18. Ministers had a frank discussion of the situation in Myanmar. They reiterated their appreciation of and support for UNSG Special Representative Razali’s efforts. They noted the co-operation extended to the UN Special Rapporteur on Human Rights on his visits to Myanmar, and co-operation with the International Committee of the Red Cross (ICRC) in the country. They recognized that the process of national reconciliation was fragile and required a shared commitment by all to an intensified dialogue aimed at national unity, a restoration of democracy and protection of human rights and fundamental freedoms. Ministers noted the readiness of several states and the European Commission to assist efforts to combat HIV/AIDS in Myanmar.
19. Ministers reiterated their support for the stability, territorial integrity and national unity of Indonesia, and welcomed its efforts to solve internal conflicts through dialogue and negotiation. In this context they warmly welcomed the signing of the Aceh Cessation of Hostilities Agreement in Geneva on 9 December 2002. They also welcomed the readiness of several Southeast Asian countries to dispatch observers to monitor the agreement, as well as the readiness of the European side to assist politically and financially in the post-conflict rehabilitation of Aceh.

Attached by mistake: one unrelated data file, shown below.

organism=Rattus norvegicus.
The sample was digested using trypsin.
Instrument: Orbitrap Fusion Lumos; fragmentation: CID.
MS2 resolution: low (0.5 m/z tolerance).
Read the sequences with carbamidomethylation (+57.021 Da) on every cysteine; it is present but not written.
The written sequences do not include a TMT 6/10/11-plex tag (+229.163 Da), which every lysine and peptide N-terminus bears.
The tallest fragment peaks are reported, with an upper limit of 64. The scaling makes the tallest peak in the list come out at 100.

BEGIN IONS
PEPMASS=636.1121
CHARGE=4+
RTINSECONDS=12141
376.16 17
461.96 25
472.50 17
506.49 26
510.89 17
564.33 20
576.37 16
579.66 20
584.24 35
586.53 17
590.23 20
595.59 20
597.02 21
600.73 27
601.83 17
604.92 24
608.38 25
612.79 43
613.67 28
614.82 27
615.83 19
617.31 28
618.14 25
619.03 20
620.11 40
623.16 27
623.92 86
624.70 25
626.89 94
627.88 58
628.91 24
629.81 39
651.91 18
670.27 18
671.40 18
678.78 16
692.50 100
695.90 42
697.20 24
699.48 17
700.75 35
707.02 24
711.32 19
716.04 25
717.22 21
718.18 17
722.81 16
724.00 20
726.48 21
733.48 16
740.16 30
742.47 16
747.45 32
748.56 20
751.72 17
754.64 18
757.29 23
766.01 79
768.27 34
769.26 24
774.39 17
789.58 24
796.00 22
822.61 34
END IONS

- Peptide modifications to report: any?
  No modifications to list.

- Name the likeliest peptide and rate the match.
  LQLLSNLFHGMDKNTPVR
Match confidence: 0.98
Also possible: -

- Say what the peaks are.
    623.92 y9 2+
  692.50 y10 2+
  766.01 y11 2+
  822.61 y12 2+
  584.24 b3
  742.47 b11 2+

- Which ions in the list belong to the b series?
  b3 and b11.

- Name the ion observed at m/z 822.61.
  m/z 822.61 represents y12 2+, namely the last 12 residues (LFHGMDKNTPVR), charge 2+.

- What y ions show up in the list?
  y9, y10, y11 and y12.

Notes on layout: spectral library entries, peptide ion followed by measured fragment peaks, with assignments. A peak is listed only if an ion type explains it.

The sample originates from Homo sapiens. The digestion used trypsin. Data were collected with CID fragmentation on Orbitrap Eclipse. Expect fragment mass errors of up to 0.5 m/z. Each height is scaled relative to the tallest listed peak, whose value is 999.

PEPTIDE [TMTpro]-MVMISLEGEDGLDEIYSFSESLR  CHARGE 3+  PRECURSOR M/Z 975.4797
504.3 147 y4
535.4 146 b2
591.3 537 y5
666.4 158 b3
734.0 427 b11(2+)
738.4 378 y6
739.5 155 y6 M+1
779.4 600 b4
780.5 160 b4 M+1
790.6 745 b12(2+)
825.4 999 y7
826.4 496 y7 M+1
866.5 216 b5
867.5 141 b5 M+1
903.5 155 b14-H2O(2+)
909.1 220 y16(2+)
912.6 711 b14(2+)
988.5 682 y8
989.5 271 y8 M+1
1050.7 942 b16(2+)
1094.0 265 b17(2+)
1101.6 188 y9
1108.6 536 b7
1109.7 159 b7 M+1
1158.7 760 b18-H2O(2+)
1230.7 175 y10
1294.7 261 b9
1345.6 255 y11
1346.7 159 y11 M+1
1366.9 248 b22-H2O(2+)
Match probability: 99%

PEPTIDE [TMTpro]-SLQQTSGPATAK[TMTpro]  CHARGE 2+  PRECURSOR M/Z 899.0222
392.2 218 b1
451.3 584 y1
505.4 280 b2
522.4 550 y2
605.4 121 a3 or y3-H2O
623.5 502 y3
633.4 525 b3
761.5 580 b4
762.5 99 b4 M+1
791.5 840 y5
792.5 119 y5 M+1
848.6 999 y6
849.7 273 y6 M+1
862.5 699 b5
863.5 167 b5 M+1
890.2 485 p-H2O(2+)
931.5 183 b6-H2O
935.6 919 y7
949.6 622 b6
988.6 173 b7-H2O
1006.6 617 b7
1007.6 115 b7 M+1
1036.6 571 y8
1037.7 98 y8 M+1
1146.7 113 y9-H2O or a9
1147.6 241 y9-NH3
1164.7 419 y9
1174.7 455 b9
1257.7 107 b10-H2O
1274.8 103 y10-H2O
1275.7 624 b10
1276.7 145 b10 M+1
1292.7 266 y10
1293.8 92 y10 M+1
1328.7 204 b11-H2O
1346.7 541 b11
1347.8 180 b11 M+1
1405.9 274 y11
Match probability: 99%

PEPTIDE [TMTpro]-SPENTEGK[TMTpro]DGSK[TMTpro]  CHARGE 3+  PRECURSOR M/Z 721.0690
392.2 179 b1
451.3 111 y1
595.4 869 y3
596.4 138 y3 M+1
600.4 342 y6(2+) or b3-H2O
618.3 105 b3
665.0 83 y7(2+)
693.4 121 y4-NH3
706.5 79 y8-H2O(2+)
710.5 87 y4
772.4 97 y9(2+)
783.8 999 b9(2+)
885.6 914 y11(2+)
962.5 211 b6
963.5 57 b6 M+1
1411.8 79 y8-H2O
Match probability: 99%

20. Ministers deeply regretted the decision by the DPRK to withdraw from the NPT and its termination of co-operation with the International Atomic Energy Agency (IAEA). They called on the DPRK to resume its co-operation with the IAEA and to reverse its decision to withdraw from NPT and supported all efforts to achieve a peaceful settlement of the issues through dialogue. They supported the active engagement of the international community and appreciated the efforts made by the ARF and its Chair towards this endeavour.
21. Ministers expressed grave concern about the current situation in the Middle East and condemned the latest wave of violence. They urged the parties to show maximum restraint. They welcomed all initiatives contributing to a final, just and comprehensive settlement with two States, Israel and an independent, sovereign, and democratic Palestine, living side by side in peace and security. They particularly supported the work by the Middle East Quartet concerning a common road map leading to the establishment such a state by 2005.
22. Ministers discussed the grave situation in Iraq and agreed that Iraq must honour its disarmament obligation in conformity with relevant UN Security Council Resolutions. Ministers reiterated their support for the UN process, and called on Iraq to co-operate proactively and without reservations with the UN weapons inspectors.